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Oskar Kokoschka’s Phantasmagorical Vision: The Book of Job Transmogrified Jacques-Leon Rose The Book of Job, the poetic drama that the editors of the Bible have put after Proverbs and before the Song of Songs, has been throughout the centuries a fertile source or suggestive framework for writers’ imaginations. Perhaps the most intense­ ly precise and incisive interpretation, however, was achieved by William Blake in his singular illustrations, the first edition of which dates from 1825. In Blake’s vision, according to S. Foster Damon, “the whole drama is enacted in Job’s soul. His wife is part of him, his inspiration, his feminine aspect (which Blake elsewhere called an Emanation), who shares his errors. His children are his creations, his deeds, his joys. The accusing friends are also part of him, for they speak for his submerged sense of guilt. His devil is the Accuser within him, and even his God is his own creation, his own ideal, made in his image, his Selfhood, and not the true God at all.”i In this sadly retrogres­ sive century, the Job story (with radically different implications than those which prevailed in Blake’s day) has become especial­ ly suitable and meaningful as a trenchant theme for literary treat­ ment and interpretation. For from 1917, when Oskar Kokosch­ ka’s HiobZ was first performed in Dresden, to the present day, the unspeakable suffering and degradation of Job has become the world’s. This span of fifty-odd years could not have produced more massive upheavals, or bestiality more beyond human rea­ son’s power to grasp. Job’s anguished cry has indeed been trans­ formed into a worldwide outburst. Kokoschka, however, transforms the Biblical myth into something peculiarly personal: a vivid cinematic and pantomimic montage of love-suffering man in foredoomed battle with rapa91 92 Comparative Drama cious woman. His version of Job, with its extremely subjective vision, is as much a product of reaction to environmental stimu­ lation as of artistic impulse and the need for catharsis. His work participated in the relatively short but strongly-lived movement labelled “Expressionism,” which, as Walter Sokel points out, should be viewed “not as a unified concept or doctrine, which it never was, but as a common label for heterogeneous and some­ times mutually contradictory tendencies.”3 The eruption of this fiery movement in the early years of the century was to reach its glowing zenith in the twenties; and the long submersion in the ground of its firmly planted, age-old roots suddenly caused an unbridled, beautifully wild growth of torturous outbursts and ecstatic visions. The times were at once ominously tenebrous and turbulent. Whatever Expressionism lacked in programmatic substance or direction, it more than made up for by religious fervor and cosmic bursts of energy and intensity. Indeed, in­ tensity is an essential, if not the decisive quality responsible for the agitated and deliberately twisted vision that is Expressionism in literature and art. But beyond the startling innovations of the Expressionists lay a more general, if vaguely defined, spirit of revolt. Thus, the German political activist and humanitarian Ludwig Rubiner wrote: “I know that life can have only a moral purpose: Intensity, the roaming fire of intensity, the burstings, splittings, explosions of intensity. We believe in miracle. We believe in the expulsion of all flux in us. We believe in fiery spirit suddenly consuming us. We believe in a single moment’s eternal fulfillment.”4 In addition to the intensity of language that ex­ pressed the intensity of their vision, the Expressionists resorted to violent, merciless distortion, by which they captured not only the dark-colored essence of their surroundings but also came close to a shockingly revealing (and frightening) truth. Oskar Kokoschka played a dual role in this dramatic re­ vitalization of the arts—as painter, foremost and gloriously; and as literary provocateur. Kasimir Edschmid, whose Lebendiger Expressionismus is a vivid, tense recollection of the heyday of Expressionism (by one of its liveliest spokesmen) as well as an excoriation of those who would “explain” it without having lived or been active in those times, comments on the fate of the lit­ erary output vis-à-vis the painting and sculpture...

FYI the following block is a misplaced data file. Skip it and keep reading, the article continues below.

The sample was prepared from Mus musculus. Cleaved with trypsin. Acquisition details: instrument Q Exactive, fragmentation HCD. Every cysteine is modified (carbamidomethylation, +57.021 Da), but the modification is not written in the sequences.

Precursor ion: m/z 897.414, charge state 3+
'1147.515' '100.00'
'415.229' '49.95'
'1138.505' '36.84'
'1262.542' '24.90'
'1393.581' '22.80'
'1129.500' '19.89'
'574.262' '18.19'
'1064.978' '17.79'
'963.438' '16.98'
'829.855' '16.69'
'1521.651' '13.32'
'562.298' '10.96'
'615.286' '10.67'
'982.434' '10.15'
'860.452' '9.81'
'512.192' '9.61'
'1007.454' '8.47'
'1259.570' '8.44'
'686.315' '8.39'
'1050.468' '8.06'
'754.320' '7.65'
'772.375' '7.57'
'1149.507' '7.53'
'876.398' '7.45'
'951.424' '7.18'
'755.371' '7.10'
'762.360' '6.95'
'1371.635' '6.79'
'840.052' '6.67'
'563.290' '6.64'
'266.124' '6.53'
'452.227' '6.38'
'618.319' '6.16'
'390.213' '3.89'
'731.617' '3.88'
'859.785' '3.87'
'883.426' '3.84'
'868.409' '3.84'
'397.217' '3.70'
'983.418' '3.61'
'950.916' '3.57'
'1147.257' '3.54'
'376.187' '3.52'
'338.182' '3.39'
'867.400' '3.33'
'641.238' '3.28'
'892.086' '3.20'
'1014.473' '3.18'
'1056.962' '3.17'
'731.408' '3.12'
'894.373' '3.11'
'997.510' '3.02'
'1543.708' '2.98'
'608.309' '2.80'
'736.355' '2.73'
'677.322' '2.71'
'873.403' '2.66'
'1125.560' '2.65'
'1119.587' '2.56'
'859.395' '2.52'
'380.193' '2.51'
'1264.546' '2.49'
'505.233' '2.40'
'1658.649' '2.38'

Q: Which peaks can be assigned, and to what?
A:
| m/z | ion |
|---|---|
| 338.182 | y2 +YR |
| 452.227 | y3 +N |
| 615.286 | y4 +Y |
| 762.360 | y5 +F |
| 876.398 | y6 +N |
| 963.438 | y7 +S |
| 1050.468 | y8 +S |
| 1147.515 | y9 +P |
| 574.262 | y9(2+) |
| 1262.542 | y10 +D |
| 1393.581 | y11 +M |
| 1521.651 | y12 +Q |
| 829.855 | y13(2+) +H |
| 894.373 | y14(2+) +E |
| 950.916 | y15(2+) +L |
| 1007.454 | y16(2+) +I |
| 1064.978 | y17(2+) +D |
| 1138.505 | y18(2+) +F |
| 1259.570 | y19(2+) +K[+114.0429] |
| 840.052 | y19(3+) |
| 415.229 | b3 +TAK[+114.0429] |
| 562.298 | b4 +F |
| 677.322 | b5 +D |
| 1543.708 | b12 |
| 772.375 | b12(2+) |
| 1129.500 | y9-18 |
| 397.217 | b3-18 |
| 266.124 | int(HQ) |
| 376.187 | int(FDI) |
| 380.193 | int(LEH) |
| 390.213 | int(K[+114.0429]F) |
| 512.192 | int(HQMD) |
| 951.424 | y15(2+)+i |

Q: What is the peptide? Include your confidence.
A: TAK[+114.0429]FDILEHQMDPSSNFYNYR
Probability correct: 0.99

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pp. 91-100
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